7. Make Alliances with the Experts
Stay flexible with new updates and demographic changes using technology tools and collaborations with third-party experts that understand industrial automation, process data, and control-related issues across the enterprise. Traditional information technology (IT) providers may not offer that depth, and the potential for niche integration consultants is ripe for growth.
Potential Challenges and Hurdles
Integrating new technologies into existing environments can present unique challenges to overcome. While connecting legacy equipment and systems offers potential big benefits—it’s an important step in the IoT initiatives at many industrial companies—the hurdles to implementation are nontrivial.
Having said that, many companies are making important strides in IIoT initiatives. How are they doing it?
One of the challenges they continue to face with legacy machines is the lack of connectivity built into legacy machines. Companies are now adding stand-alone sensors and cameras to existing environments and devices to monitor and collect data about performance and health in new ways, like attaching the sensors directly to the existing devices and connecting new gateways to securely collect and transmit the data, which is then analyzed and used to help boost various areas of the business while preventing failure and downtime.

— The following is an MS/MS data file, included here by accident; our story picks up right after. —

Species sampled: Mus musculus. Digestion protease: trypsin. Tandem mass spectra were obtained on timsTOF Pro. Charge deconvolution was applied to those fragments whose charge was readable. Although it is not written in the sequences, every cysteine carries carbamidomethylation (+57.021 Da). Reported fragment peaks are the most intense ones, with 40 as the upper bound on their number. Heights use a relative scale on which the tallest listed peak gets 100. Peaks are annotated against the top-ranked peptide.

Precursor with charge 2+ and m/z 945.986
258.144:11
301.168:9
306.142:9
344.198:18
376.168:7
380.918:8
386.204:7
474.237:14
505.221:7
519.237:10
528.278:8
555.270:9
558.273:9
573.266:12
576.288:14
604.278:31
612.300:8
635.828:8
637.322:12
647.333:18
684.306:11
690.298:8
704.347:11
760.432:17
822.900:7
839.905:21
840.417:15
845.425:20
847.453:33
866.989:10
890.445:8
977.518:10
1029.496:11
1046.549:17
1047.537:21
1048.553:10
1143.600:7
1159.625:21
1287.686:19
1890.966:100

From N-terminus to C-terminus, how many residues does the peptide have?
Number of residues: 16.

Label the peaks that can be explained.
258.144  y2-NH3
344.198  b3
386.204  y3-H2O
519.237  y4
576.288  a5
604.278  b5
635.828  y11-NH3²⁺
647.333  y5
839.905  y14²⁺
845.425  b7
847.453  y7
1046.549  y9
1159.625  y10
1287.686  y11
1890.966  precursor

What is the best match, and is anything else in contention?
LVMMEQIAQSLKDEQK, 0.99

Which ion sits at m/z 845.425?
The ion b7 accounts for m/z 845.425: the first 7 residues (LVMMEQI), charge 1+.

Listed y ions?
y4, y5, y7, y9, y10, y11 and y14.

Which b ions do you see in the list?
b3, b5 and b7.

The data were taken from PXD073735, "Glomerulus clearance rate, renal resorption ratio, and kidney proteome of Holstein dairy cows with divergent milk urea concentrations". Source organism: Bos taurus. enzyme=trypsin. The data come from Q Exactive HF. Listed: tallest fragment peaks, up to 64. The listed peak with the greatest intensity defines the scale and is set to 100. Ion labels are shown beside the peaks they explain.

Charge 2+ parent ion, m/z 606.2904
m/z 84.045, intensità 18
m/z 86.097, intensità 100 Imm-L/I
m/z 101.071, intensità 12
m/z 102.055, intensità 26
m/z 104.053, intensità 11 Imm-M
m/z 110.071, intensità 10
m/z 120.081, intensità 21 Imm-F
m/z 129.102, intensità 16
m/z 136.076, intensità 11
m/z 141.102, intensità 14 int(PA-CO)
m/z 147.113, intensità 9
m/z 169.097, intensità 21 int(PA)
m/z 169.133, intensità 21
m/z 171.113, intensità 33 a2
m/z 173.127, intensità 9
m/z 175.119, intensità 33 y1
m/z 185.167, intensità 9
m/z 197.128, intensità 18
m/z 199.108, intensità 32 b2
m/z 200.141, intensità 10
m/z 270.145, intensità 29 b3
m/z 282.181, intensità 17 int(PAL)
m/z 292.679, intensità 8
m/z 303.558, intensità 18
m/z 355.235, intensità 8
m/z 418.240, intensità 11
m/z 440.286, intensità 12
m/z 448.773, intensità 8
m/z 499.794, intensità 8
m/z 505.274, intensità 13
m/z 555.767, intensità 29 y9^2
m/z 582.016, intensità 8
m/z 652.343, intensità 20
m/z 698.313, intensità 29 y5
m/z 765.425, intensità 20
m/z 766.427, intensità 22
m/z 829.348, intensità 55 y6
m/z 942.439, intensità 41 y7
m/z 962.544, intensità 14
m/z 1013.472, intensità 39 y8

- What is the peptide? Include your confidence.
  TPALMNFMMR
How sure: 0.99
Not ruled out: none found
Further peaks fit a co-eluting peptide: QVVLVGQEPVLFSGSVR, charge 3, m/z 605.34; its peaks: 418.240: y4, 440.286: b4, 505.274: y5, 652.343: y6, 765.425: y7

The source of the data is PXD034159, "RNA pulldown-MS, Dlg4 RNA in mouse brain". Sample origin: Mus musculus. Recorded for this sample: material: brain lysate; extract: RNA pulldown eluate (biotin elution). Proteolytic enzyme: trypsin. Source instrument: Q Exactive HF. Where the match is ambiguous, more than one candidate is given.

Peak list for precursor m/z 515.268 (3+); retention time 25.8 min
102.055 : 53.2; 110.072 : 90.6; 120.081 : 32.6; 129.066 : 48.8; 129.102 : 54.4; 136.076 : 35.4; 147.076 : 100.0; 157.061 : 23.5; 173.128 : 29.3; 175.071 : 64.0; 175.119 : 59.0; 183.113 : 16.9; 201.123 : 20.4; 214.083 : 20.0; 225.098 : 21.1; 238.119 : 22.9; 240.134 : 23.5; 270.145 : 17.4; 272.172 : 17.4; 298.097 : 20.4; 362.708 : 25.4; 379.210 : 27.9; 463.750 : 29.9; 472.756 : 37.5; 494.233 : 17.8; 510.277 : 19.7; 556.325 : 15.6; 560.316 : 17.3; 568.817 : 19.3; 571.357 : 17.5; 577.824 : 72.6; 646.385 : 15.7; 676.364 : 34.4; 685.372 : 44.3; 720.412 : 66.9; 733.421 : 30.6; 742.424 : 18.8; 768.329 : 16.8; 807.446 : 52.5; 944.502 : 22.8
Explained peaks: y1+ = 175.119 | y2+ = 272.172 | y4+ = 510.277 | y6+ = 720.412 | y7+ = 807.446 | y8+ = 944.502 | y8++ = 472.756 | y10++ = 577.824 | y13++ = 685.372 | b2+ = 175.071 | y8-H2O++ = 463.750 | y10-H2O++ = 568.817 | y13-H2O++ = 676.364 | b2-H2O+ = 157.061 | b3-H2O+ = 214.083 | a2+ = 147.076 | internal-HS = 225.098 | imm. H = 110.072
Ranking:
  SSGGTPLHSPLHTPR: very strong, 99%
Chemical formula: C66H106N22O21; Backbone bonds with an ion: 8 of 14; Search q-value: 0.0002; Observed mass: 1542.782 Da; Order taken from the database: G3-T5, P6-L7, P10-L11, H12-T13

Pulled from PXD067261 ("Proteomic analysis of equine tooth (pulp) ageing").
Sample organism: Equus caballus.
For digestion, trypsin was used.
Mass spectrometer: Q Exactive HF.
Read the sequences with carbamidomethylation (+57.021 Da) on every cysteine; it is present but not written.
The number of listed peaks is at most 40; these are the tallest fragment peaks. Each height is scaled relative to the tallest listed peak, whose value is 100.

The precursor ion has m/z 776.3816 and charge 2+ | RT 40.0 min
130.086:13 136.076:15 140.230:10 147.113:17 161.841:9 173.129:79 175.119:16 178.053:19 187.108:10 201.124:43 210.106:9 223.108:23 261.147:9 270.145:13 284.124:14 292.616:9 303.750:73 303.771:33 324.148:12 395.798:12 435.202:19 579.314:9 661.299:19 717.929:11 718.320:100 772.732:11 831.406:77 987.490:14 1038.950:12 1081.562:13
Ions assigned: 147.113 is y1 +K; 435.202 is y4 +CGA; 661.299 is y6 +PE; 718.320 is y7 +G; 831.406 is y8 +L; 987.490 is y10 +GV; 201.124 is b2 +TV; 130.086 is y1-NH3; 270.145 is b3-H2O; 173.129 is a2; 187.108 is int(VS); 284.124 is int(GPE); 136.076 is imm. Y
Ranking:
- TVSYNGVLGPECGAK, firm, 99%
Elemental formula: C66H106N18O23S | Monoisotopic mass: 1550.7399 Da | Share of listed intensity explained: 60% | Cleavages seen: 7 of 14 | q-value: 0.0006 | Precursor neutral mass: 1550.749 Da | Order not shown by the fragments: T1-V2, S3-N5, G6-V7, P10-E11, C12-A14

One of the lingering questions is this: If legacy machines don’t have sensors and automation controls built into them today, how can they be attached in a cost-effective manner?
The answer would enable teams to begin measuring things like vibration, temperature, climate, dust in the air and other factors that are useful for quality environments where the machines are deployed. Cameras also can play a big role, enabling the monitoring ability of team members through a common platform to tap open a video and get a real-time sense for where a machine is and how the operation is functioning.
With the increased integration of global intelligent manufacturing, companies are turning to IIoT architecture as the core of their platform strategy to ease integration. Various companies are designing solutions as a three-layer architecture, offering neither an IIoT platform nor simply an industrial cloud platform, yet a fully connected system.
● Bottom Layer: this would include various hardware products with interconnectivity capacity, like gateways and more.
● Intermediate Layer: this would take care of edge point control.
● Upper Layer: this would comprise various applications, analytics, and services for decision-making abilities.
The system’s layers works together. The reality is that IIoT only can be realized through intercommunication of these three layers that each refer to information, data, communications, and applications. Software platforms at the operating system level are needed to support and connect the three-layer architecture.
Conclusions and Next Steps
As more hardware devices go online, opportunities abound for embedded engineers to assist with the integration and novel use of controls, automation, and instrumentation across industries. Following the simple steps of assessing company assets and capabilities while reviewing potential ways to ease integration can benefit the whole enterprise.
Feel free to share your ideas in the comments section below. We look forward to hearing about your unique experiences and ideas for the integration of IIoT today.